We recently learned that AT&T had taken Android’s precious Google Search bar and incorporated Yahoo Search instead – a virtual “in ‘yo face” to the search engine giant. But hey, them’s the rules and AT&T is playing by them, right? Well now Motorola could be playing that same game.
A vague (and somewhat awkward) Reuters article suggests that Motorola has a new partnership with Bing that will utilize its search and mapping services on the manufacturer’s Android phones. They say the deal will be “starting in the coming weeks with phones in China,” which leaves the door open for expansion in other countries. Utilizing Bing in China makes sense given Google’s current standoff with the country’s search censorship, but what does it mean in the long run elsewhere?
Motorola has already announced the allowance of Chinese customers to use Baidu as a search alternative so introducing Bing shouldn’t be a huge surprise. But allowing an alternative (Baidu) and engaging in a partnership (Bing) that likely has financial agreements attached to it are two TOTALLY different things. If Motorola’s Android Phones include Google by default, but Microsoft is bidding to have it replaced with Bing, why WOULDN’T the company be open to negotiations? It would be financially irresponsible NOT to leave that door open.
I think most of us agree that Google Search and Google products such as Maps, Mail, Finance and more offer customers a superior experience. But having those products embedded in a mobile device generates revenue – revenue for which other service providers are willing to bid. And if that opportunity is lucrative enough, will Google be willing to bid on placement in its own Android-based phones?
I’m not sure how deep this Motorola and Microsoft partnership goes but the question has been raised and the issue illustrated. AT&T replaced Google on the Backflip, Motorola could strategically use Bing in sensitive countries, and these occurences could and likely will continue and grow over time. In one sense this is the beauty of Android. In another, it is the scenario that could continue to contribute to consumer confusion.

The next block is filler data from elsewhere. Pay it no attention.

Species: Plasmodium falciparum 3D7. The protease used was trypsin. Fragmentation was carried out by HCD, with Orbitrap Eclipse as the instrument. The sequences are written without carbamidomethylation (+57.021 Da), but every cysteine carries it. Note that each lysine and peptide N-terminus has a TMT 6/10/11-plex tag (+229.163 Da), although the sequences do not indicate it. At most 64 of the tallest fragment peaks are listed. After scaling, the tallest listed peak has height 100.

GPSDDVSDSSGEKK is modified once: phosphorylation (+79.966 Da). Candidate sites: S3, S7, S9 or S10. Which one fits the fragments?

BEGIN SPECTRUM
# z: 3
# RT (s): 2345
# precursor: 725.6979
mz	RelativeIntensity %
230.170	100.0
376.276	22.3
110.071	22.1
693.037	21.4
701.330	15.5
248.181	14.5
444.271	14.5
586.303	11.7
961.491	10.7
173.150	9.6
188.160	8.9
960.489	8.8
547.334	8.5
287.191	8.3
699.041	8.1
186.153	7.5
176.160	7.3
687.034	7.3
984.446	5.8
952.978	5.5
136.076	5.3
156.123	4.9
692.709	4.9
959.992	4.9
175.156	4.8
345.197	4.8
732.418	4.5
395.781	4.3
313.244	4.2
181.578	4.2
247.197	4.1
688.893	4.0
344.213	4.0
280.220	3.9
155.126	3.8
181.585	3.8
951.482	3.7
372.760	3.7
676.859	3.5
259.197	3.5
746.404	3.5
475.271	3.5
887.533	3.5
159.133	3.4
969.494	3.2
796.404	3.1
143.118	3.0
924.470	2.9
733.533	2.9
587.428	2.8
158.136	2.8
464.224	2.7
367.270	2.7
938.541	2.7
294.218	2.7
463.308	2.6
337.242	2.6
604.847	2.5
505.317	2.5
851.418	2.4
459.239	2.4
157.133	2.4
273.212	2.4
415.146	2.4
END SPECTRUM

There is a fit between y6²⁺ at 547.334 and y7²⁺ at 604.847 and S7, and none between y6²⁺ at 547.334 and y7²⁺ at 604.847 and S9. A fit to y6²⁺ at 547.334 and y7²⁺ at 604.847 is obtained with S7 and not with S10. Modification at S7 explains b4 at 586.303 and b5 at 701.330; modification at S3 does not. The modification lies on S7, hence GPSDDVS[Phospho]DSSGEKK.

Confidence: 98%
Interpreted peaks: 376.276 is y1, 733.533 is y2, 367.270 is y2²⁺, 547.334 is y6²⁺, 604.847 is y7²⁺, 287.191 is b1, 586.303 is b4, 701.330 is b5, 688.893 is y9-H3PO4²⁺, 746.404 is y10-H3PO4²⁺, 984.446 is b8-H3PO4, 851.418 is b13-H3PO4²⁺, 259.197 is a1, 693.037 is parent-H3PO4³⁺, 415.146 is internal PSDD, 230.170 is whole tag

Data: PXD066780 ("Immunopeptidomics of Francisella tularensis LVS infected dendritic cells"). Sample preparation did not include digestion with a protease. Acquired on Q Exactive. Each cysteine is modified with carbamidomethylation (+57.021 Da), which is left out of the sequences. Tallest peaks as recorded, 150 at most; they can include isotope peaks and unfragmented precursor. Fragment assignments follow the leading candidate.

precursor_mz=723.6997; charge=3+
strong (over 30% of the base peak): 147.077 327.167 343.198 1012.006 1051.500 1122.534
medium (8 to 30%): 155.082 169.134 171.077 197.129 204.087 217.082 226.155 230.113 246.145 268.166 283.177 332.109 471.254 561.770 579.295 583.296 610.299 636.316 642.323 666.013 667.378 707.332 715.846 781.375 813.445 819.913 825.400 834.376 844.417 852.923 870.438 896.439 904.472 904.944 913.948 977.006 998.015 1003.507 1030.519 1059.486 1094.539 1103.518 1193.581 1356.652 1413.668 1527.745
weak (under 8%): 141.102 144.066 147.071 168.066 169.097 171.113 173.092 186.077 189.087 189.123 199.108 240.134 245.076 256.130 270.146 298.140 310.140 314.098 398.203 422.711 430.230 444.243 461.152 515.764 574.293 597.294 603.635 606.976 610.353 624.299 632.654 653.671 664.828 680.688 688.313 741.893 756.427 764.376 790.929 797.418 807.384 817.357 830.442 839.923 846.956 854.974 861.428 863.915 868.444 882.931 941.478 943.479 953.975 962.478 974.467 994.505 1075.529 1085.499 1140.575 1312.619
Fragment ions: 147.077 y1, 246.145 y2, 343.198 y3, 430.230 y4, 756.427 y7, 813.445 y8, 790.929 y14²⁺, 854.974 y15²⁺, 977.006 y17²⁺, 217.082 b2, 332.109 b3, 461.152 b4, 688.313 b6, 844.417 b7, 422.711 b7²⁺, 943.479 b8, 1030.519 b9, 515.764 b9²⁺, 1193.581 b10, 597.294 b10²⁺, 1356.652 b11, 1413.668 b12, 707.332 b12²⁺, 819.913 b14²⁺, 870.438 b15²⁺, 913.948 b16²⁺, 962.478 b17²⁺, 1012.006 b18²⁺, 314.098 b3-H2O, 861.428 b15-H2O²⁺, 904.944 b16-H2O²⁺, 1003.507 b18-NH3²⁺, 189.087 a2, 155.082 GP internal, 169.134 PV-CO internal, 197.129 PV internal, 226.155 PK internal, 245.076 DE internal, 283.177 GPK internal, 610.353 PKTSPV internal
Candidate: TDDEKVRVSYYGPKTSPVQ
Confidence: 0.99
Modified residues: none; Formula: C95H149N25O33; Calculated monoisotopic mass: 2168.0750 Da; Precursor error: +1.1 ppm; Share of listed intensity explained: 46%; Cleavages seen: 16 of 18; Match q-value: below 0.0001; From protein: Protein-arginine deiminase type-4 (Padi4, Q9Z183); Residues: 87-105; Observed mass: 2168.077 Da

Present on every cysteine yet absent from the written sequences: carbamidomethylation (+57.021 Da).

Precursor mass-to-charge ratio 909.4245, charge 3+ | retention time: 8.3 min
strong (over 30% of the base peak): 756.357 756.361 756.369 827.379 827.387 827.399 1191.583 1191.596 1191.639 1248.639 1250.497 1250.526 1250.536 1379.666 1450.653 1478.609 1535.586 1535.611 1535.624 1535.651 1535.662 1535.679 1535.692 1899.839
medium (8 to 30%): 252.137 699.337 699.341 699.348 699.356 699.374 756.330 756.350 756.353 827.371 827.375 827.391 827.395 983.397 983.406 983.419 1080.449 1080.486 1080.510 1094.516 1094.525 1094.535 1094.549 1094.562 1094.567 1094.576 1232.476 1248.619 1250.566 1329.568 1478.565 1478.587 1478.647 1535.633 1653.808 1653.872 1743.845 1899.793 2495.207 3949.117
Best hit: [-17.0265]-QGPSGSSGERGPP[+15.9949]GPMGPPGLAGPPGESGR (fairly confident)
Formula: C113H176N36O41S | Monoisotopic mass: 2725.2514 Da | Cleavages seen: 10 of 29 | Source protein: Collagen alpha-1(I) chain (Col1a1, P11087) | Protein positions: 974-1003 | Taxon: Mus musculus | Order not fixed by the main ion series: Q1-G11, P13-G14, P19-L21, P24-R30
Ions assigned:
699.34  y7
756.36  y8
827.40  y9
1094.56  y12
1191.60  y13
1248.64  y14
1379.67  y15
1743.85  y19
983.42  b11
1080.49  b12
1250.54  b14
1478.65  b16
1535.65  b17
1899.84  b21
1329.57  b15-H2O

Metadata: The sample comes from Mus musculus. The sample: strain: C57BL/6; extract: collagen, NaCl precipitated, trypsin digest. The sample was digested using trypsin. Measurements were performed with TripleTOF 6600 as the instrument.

I am a whole-hearted believer that consumers need to do their own due diligence in researching a product before they purchase, but will people be buying Android phones with the idea it’ll be bundled with Google services but instead get Yahoo, Bing and other alternatives strewn all over the place? And will we be able to replace them?
Please save the “just root your phone” comments for another discussion… we’re talking about the everyday consumers who often think Android Phones are just “Google Phones” and aren’t likely reading this article. Like it or not, these are the people who move the needle the most and compose the bulk of market share.
I think this new discussion brings up a great point that Google has been pushing all along: they truly have created an open mobile OS that can be customized and controlled by the manufacturers and carriers. They’ve created a level playing field to take mobile to the next level and just want an opportunity to play on the playground, believing their own software and services are superior and will win out in the end. And in the end I think they’re right… unless any of you out there would prefer Yahoo or Bing as your phone’s default?
I’m guessing the above numbers will speak for themselves. By enabling mobile phones as web devices, more people will have more access to the web at more times every single day. Inevitably, people will be exposed to Google in these new encounters which will inherently drive additional revenue for Google. The Big G is helping to provide mobile web access to the masses and being rewarded because, simply put, people naturally choose Google over the competition.
I’m sure Google is leveraging their creation of Android in their dealings with Microsoft, AT&T and other manufacturers and carriers. But it is clear that these stakeholders are by no means obligated to select Google as a partner… but wouldn’t you want to? An Android Phone stuck with Yahoo or Bing integration with the inability to rid it of that plague would be a primary reason for me NOT to buy that particular phone. I’m guessing there are many others like me… and I guess Google knew that when they pursued Android in the first place.